Do You Own a WordPress Website? Update to 4.7.3 Immediately to Avoid Security Threats

Expert reports tell us that over 37,000 websites get hacked every day. That’s a worryingly large amount. WordPress (WP), the most popular CMS in the world, is targeted very often by hackers thanks to its popularity. The WP developers have recently released three important security upgrades, out of which 4.7.3 is the last one. If you own a WP-based website, it’s paramount that you update as soon as possible.

What fixes does the newest upgrade include?

The 4.7.3 update fixes six significant security vulnerabilities- including three core vulnerabilities and three additional ones. Here is a breakdown of all of them:
Cross-site scripting: The cross-site scripting (XSS) vulnerabilities that were patched include injections through file metadata, through video URLs in embedded YouTube videos and taxonomy term names.

Additional vulnerabilities: The three fixes include preventing control characters from trick redirecting URL validation, preventing the unintentional deletion of files through plugins and conservation of server resources through CSRF (Cross-Site request forgery).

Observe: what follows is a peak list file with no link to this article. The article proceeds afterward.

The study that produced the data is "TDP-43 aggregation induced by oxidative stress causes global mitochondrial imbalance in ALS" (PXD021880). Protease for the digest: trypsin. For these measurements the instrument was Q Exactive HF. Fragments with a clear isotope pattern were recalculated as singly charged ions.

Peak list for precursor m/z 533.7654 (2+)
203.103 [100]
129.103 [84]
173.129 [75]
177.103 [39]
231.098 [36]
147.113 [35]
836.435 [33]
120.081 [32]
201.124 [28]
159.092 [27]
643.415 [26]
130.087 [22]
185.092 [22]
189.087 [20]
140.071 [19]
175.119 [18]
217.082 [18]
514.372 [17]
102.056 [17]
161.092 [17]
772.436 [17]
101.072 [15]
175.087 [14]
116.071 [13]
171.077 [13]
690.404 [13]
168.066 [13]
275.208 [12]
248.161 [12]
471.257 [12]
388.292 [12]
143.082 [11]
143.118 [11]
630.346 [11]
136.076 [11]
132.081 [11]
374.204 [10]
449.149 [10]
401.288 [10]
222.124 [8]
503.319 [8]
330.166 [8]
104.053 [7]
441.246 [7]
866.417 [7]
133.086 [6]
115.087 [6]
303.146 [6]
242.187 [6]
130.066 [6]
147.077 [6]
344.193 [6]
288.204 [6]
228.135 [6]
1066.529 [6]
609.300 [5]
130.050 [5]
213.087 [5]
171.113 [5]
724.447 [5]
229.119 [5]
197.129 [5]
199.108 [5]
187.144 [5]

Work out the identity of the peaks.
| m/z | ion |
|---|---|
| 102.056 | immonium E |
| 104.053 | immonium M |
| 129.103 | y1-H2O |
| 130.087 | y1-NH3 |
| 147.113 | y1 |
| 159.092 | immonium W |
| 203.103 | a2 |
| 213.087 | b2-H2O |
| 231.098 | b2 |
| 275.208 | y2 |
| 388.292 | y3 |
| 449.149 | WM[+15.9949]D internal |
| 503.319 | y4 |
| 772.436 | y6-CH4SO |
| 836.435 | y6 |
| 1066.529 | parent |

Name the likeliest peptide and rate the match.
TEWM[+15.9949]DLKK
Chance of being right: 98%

WordPress is presented in the form of binary code 3d illustration
WordPress website development

What common vulnerabilities exist in WP?
The patched vulnerabilities given above are, of course, nothing new. Like almost every other CMS, WordPress has a lot of weaknesses to exploit, and new ones keep getting introduced with every upgrade the developer release. Here are some known vulnerabilities in the platform:

Brute force cracking method: A common exploit method, brute-force cracking refers to trying out a combination of login names and passwords until the right one is found.That is done by software/bots, usually.

File inclusion workaround: Through remotely loading a file, a hacker attempts to get in your wp-config.php file.

SQL injections: SQL injection refers to the creation of a new admin account in your database (MySQL) to gain full control over your web presence.

Cross-site scripting (XSS): This is the most common vulnerability in WordPress – and the rest of the internet. Hackers attempt to get a visitor to load a web page with malicious javascript, which steals data from the browser.

Malware: Malware, viruses and ransomware have, unfortunately, become very common and cause billions of dollars in losses each year.

How do I prevent my website from getting hacked?

You should know that no site will ever be fully secure. The only way to keep your website from getting hacked is by staying one step ahead of hackers – which you can do by updating your pages often. If you think your site is at risk or needs a security checkup, you can get in touch with Openwave’s WordPress web security experts for help.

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